Our research focuses predominantly on the interactions between infection, immunity and malnutrition, particularly in the context of HIV infection.  Undernutrition contributes to 45% of child deaths in developing countries, yet we do not fully understand the pathophysiology of malnutrition, or the best interventions for prevention and treatment. Stunting is the most prevalent form of undernutrition, affecting 165 million children under 5 years of age globally, and there are ambitious targets to reduce prevalence by 40% between 2010 and 2025. However, due to population growth, the absolute number of stunted children in sub-Saharan Africa is likely to increase and we lack understanding of the most tractable pathways to target for prevention. Severe acute malnutrition (wasting) affects an estimated 52 million children under 5 years of age and has particularly high mortality in the context of HIV infection. The pathophysiology of severe acute malnutrition in HIV-infected children is not well understood but urgent new interventions are needed to reduce the 30% mortality associated with this condition.

We are interested in better defining pathways that can be targeted, and evaluating interventions to reduce malnutrition. In particular, we are investigating the role of enteropathy in undernutrition. Children in developing countries almost universally have a condition called environmental enteric dysfunction (EED), which is characterized by reduced absorptive capacity, mucosal inflammation and increased intestinal permeability.  Passage of normally innocuous gut organisms into the systemic circulation causes chronic inflammation, which leads to impaired growth. We are trying to better define markers of EED, investigate the effects of enteropathy on oral vaccine responses, and characterise immune function in children with malnutrition.

In Zimbabwe, we are undertaking a cluster-randomized trial of improved infant feeding and/or improved water, sanitation and hygiene (WASH) among 5200 infants in two rural districts, to reduce EED and improve growth and anaemia in early life (SHINE;  We are characterising in detail the biomedical pathway linking WASH and impaired growth and development in infancy.  In linked substudies we are evaluating the role of the microbiota in malnutrition; the impact of maternal infection and inflammation on adverse birth outcomes; the role of mycotoxins in enteropathy and stunting; and the impact of these interventions in HIV-exposed infants.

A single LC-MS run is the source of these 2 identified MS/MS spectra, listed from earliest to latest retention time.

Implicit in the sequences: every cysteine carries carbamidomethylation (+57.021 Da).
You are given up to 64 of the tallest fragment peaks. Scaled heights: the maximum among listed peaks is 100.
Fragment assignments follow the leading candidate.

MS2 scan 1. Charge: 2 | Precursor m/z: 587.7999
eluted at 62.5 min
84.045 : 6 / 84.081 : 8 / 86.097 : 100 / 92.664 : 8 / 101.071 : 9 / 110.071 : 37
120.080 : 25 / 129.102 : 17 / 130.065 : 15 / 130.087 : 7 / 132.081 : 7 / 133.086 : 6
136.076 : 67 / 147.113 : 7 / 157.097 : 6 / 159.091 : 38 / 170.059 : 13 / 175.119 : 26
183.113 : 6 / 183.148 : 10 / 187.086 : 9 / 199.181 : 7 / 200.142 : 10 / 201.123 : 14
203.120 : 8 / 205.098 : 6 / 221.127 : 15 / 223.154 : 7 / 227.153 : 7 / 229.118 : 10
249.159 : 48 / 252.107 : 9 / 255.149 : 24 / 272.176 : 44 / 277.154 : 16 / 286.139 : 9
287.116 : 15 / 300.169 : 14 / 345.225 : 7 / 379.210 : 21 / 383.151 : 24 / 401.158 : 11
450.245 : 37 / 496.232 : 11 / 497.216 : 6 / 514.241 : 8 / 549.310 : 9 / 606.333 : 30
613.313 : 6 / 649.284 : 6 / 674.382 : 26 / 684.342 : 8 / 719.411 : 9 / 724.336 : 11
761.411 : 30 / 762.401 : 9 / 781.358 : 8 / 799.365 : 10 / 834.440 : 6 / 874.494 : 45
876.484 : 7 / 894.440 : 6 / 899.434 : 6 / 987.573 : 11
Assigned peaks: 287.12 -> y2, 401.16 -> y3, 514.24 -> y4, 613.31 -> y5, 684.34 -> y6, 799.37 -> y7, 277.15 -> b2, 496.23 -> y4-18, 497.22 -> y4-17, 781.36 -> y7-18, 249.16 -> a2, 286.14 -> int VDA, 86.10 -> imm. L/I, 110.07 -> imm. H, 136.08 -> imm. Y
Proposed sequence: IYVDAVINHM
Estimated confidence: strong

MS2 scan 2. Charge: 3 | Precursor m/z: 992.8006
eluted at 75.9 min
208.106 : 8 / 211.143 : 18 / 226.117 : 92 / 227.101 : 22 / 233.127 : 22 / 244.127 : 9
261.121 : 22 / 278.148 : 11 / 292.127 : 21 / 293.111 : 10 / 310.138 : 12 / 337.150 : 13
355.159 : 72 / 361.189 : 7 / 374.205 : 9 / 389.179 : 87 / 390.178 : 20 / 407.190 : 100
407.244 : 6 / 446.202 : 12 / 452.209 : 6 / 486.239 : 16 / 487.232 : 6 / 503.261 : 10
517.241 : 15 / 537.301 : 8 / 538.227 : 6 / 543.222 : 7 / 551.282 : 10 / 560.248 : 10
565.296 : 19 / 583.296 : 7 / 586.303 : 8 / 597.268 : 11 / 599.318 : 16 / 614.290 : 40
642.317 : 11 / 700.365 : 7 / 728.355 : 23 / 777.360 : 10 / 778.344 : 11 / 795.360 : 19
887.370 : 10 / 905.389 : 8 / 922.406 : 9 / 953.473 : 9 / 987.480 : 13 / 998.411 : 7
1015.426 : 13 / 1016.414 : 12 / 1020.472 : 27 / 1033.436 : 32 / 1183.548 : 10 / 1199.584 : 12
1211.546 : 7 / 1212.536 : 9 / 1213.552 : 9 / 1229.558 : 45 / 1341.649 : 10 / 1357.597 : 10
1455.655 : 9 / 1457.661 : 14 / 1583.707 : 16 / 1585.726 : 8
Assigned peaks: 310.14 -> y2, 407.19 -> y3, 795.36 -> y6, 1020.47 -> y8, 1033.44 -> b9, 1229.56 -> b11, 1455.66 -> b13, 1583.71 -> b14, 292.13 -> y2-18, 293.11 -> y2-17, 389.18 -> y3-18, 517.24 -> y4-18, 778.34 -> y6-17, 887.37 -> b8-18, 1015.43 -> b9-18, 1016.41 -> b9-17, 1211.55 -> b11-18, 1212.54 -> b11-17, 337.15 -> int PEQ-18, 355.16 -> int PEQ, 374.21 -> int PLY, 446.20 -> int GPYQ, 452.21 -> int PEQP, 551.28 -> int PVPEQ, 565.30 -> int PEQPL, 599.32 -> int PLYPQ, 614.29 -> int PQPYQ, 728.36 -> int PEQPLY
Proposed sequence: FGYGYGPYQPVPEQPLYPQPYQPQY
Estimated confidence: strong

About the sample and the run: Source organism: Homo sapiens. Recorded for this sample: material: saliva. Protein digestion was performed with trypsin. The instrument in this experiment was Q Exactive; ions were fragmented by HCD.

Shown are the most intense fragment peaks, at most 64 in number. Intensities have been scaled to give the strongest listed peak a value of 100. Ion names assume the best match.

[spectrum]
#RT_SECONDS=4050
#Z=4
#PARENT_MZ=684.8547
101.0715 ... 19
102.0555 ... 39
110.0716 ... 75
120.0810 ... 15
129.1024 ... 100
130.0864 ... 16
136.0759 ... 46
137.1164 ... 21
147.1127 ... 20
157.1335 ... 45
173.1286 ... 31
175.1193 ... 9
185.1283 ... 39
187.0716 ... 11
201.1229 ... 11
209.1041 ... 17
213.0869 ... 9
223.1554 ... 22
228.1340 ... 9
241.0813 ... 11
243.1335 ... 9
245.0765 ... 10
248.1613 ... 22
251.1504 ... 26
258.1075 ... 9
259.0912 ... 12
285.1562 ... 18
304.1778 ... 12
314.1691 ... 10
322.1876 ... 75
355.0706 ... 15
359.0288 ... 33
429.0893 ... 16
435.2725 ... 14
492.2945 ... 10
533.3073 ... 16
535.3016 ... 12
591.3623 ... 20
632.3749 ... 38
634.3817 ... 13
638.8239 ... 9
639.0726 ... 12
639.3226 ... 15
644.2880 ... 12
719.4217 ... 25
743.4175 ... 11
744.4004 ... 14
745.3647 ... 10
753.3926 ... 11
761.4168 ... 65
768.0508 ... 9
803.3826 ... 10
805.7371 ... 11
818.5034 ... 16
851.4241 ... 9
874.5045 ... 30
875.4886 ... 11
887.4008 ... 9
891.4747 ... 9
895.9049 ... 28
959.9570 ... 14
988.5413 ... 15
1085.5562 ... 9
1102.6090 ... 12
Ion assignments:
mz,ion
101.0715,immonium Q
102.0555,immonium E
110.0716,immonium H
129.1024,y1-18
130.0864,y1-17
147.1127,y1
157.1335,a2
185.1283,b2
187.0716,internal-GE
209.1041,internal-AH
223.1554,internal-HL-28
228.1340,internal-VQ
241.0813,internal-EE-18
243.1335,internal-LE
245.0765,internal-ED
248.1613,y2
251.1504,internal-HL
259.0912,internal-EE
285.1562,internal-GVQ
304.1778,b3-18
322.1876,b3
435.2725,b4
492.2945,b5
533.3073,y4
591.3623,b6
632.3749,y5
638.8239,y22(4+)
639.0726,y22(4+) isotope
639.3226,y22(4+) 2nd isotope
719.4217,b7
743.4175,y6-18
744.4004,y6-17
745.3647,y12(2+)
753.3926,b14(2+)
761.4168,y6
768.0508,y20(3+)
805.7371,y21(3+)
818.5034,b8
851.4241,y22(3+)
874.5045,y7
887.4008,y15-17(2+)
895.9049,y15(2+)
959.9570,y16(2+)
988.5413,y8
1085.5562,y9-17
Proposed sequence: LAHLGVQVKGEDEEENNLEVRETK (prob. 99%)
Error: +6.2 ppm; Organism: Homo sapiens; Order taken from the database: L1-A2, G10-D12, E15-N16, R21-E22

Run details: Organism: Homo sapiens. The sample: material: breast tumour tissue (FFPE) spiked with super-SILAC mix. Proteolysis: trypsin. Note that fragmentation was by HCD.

In Zimbabwe and Zambia (with Professor Paul Kelly, Centre for Immunobiology) we are undertaking the Health Outcomes, Pathogenesis and Epidemiology of Severe Acute Malnutrition (HOPE-SAM) study, investigating the role of enteropathy in children with HIV and severe acute malnutrition, and conducting long-term follow-up of a cohort of children following nutritional rehabilitation to characterise long-term outcomes and immune function.

We also collaborate on large, pragmatic HIV trials in Africa through the MRC Clinical Trials Unit at UCL, including the ARROW trial (, which evaluated HIV monitoring strategies in 1200 children starting antiretroviral therapy (ART) in Uganda and Zimbabwe, and REALITY (, a randomised trial of nutritional and antimicrobial interventions to reduce the high early mortality among HIV-infected children and adults starting ART. Both of these trials have ongoing immunology substudies to define the predictors of mortality and the pathways that can be targeted to improve outcomes.

Our group has a particular interest in cotrimoxazole, which we have shown reduces morbidity and mortality (Bwakura-Dangarembizi, N Engl J Med 2014) and improves growth and anaemia (Prendergast, Clin Infect Dis 2011) in HIV-infected children. We are characterising the immunomodulatory properties of cotrimoxazole in the lab, which we believe may have broader benefits for prevention of prematurity, intrauterine growth restriction and malnutrition in sub-Saharan Africa.

In parallel laboratory work, we are investigating the causes and consequences of chronic inflammation in HIV-infected children, focusing particularly on the role of co-infections (such as CMV and EBV), malnutrition and microbial translocation; and the immunology of HIV-exposed uninfected (HEU) infants, who have increased morbidity and mortality and poorer growth than HIV-unexposed infants.